The temperature and humidity stayed reasonably mild and the skies sunny all the way to Newfound Gap. Although the tunnels are curved, they are so short that it is easy to see end to end. There is no shoulder, but there should be no trouble with traffic. We sprinted though them uphill, just in case. Downhill, most bicyclists are almost as fast as automobiles through the tunnels. In both directions, there were no cars around when we went through them.

At Newfound Gap and the border between Tennessee and North Carolina, the route leaves US 441 for Clingmans Dome Road. We pulled into parking lot to rest and to enjoy the view. We had ridden 21 kilometers and climbed about 1100 meters so far, or 64% of the distance and 73% of the climbing.

I set out on Clingmans Dome Road for the parking lot near the top. Along the way, I was suprised to find that there is an extended slight downhill section, so I covered the 12 kilometers or so quite a bit more quickly than I thought I would. It was surprisingly cool for late June, even allowing for the 1800 meter altitude. Even though traffic on US 441 and Clingmans Dome Road had been very light, there were a lot of cars in the parking lot. At the end of the parking lot, a visitor is greeted with a sign (500x564, 79k or 756x1140, 143k) with the information that the actual summit is 800 meters away and 100 meters higher.

There was another sign by a kiosk that said no mountain bikes on trails. I wasn't on a mountain bike and the path to the top is straight, wide, and paved and didn't fit my idea of a trail, so I figured I was safe on two counts. The climb to the top was uneventful. There weren't many people on the path, and quite a few of those that were were sitting on then benches along the way. When it reaches the tower at the top of the mountain, the path becomes a concrete spiral to the top of the tower, with the same width and slope that it has as an asphalt path on the ground.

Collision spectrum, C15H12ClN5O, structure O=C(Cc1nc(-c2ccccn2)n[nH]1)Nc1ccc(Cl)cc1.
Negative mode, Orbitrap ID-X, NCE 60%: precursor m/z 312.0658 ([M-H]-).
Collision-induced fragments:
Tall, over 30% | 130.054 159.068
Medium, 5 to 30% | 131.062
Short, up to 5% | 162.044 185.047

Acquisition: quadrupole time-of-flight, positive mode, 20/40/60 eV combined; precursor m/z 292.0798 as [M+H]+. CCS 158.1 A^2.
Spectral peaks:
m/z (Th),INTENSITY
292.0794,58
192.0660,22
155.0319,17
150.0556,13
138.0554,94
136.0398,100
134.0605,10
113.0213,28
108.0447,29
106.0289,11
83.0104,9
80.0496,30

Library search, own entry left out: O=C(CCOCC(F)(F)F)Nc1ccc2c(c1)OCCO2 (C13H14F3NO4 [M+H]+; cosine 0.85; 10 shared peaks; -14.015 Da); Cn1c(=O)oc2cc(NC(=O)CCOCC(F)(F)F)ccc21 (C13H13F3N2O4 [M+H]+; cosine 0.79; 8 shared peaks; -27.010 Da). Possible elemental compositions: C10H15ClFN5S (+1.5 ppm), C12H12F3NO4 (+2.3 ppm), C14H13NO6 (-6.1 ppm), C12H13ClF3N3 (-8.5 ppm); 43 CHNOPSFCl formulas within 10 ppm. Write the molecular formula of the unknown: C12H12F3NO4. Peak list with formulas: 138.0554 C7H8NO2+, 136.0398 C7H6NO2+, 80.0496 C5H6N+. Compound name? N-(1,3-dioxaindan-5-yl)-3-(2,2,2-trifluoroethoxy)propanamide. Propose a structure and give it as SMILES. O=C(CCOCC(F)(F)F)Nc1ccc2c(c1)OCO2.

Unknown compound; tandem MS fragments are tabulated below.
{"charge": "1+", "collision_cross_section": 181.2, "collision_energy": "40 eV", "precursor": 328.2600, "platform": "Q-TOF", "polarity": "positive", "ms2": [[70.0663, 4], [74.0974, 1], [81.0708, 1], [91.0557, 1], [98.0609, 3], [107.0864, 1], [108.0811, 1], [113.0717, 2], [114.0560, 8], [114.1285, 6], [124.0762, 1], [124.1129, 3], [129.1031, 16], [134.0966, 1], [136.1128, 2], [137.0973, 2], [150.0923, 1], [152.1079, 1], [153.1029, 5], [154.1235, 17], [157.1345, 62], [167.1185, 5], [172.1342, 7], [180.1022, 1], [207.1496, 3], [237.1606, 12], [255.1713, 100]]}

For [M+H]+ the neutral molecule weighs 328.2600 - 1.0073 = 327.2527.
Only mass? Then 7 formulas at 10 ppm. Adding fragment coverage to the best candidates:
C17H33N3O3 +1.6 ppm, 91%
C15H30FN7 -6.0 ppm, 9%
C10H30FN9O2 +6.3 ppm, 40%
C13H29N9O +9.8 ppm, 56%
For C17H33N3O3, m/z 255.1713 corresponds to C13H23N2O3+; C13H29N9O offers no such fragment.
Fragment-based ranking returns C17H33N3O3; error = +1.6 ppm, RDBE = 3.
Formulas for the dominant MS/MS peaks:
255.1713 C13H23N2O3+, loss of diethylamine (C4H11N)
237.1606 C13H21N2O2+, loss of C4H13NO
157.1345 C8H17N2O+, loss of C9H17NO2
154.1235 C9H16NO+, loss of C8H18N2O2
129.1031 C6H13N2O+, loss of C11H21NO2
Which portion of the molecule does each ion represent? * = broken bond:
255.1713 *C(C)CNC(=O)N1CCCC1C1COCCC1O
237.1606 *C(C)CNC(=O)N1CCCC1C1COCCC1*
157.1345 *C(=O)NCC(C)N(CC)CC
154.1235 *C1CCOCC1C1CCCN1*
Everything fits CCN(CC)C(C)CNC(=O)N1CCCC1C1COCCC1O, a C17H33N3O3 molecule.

I dismounted and walked my bike to the top of the tower and looked around. There wasn't much to see because of the nearly omnipresent haze and clouds. I walked down from the tower to the parking lot and found that Bill had just finished bicycling from Newfound Gap. He wasn't interested in going to the tower by bike or foot, so we looked around for a bit, then started back. Bill was dreading the slight climb on the way back to US 441, but he didn't have any trouble.

The traffic was very light on Clingmans Dome Road. It was heavier on US 441, but still reasonably light and mellow. The slope wasn't steep enough for me to keep up with cars by pedalling or coasting, but the speed differential was very small. We got in a pattern of coasting for about a kilometer, pulling into a turnout to let 1 to 3 cars by, then repeating. As in the climb, the tunnels were no problem.

I first got inspired to climb to Clingmans Dome by the King of the Mountain web site, which has a lot of information and links about paved road climbing all over the world. I was a bit intimidated that this climb is rated as a Category 1 climb or even Hors Category, while climbing the local Mount Hamilton is only Category 2. Well, Mount Hamilton is not a hard climb, but I think that Clingmans Dome is even easier. The last 800 meters has double the slope of anything on Mount Hamilton, but it is so short as to not be a factor unless you have silly gearing. However, it is probably not possible to pick a time when there is very little possibility of bad weather and/or bad traffic on Clingmans Dome. I'm glad that I didn't run into either. For a feel of how bad it can be, consider that Smokey Mountain National Park gets 10 million visitors per year, most of them are claimed to visit Clingmans Dome, it gets 85 inches of precipitation per year, and Clingmans Dome Road is closed to cars (but not bikes) December through March.

For more information about Clingmans Dome, see If you just want a peek at the path from the parking lot to the top, see